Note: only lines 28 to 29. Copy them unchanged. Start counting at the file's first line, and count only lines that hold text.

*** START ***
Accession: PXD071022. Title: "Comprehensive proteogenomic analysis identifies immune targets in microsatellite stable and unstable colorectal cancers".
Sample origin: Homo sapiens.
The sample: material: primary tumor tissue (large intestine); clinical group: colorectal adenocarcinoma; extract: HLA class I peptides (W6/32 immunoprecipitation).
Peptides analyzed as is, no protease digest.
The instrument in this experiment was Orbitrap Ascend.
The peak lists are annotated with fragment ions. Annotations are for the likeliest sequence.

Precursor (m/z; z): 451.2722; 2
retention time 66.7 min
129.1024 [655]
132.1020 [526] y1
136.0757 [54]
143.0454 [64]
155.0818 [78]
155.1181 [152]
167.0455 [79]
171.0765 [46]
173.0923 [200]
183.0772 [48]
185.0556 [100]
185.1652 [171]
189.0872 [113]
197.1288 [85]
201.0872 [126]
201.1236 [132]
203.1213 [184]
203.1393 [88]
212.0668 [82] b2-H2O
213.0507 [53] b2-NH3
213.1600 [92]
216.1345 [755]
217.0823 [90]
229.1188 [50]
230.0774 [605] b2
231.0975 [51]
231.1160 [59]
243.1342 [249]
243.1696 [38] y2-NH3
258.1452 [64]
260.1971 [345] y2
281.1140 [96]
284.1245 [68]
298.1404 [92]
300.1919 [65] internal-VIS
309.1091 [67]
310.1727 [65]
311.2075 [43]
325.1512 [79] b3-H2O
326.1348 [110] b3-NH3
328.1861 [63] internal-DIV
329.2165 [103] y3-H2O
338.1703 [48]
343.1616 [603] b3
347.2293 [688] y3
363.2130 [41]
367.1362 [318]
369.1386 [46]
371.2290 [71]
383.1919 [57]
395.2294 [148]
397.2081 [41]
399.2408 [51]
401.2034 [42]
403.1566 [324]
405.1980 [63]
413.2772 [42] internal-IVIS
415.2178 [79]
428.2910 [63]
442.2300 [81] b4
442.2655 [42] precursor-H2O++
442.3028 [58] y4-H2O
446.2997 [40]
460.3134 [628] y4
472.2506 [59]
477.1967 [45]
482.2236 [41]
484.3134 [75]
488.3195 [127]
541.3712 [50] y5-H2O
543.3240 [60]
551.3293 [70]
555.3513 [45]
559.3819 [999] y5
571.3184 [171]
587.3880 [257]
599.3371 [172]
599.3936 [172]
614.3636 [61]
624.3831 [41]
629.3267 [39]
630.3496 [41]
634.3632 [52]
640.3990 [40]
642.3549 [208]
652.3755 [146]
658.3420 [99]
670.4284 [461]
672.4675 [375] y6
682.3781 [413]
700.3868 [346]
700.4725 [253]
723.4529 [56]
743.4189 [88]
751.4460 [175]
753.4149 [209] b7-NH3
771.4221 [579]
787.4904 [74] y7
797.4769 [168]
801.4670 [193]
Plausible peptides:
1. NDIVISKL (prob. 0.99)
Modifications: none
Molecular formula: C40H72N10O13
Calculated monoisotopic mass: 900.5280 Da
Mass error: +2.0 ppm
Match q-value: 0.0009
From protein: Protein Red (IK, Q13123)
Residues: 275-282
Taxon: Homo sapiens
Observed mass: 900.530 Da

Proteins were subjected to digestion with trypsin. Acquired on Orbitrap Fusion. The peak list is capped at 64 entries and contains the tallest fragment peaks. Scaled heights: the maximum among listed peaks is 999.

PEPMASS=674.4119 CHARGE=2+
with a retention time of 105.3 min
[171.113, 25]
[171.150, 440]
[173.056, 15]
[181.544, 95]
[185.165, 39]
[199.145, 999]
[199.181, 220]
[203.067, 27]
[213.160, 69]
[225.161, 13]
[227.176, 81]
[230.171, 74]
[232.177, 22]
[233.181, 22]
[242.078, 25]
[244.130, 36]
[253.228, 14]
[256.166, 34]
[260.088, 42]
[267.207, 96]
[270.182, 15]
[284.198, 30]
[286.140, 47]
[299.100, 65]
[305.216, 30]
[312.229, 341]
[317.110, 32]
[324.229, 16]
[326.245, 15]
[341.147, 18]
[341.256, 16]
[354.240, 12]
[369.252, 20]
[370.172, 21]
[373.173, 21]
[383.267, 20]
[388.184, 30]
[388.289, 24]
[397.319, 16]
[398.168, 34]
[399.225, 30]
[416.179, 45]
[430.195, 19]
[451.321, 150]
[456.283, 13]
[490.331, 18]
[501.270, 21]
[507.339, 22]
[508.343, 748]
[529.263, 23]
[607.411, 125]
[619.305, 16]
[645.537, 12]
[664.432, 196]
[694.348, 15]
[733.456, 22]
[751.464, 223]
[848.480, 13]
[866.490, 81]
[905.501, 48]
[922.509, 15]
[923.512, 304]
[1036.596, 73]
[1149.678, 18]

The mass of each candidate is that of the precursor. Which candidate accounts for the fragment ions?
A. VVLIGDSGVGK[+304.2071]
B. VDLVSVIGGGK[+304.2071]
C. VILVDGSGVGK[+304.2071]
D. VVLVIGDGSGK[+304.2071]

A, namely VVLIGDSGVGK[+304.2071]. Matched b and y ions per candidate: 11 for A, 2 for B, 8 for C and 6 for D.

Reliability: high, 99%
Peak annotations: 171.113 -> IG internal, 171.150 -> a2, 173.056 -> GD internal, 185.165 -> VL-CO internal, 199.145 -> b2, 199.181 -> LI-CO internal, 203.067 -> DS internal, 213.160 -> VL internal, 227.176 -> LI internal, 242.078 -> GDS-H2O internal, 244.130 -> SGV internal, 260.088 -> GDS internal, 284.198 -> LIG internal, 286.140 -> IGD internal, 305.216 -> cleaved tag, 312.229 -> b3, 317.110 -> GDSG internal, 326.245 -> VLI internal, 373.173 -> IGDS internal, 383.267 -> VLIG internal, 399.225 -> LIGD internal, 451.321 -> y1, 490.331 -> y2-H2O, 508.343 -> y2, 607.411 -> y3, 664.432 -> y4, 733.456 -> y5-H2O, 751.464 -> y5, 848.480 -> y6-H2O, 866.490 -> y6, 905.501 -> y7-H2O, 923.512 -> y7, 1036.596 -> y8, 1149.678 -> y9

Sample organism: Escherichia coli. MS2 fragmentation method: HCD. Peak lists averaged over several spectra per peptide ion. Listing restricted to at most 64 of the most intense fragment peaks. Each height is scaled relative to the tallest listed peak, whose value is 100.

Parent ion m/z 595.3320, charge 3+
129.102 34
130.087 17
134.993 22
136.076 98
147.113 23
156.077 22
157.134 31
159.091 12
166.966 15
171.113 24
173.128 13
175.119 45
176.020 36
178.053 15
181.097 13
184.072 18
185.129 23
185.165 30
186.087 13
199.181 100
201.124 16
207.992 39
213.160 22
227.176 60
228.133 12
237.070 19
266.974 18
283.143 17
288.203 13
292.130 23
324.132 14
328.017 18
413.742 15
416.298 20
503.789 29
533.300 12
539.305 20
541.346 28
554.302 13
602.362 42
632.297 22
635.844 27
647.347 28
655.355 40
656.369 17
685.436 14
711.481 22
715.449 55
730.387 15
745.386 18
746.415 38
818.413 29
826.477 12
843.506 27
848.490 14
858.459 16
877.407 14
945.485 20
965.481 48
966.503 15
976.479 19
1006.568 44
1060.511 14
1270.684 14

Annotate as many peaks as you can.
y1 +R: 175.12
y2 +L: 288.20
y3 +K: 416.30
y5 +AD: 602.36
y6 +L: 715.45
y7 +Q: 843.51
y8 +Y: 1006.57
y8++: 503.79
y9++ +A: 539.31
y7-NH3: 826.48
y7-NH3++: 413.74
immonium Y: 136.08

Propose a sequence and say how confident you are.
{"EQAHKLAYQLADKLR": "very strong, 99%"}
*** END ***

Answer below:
213.0507 [53] b2-NH3
213.1600 [92]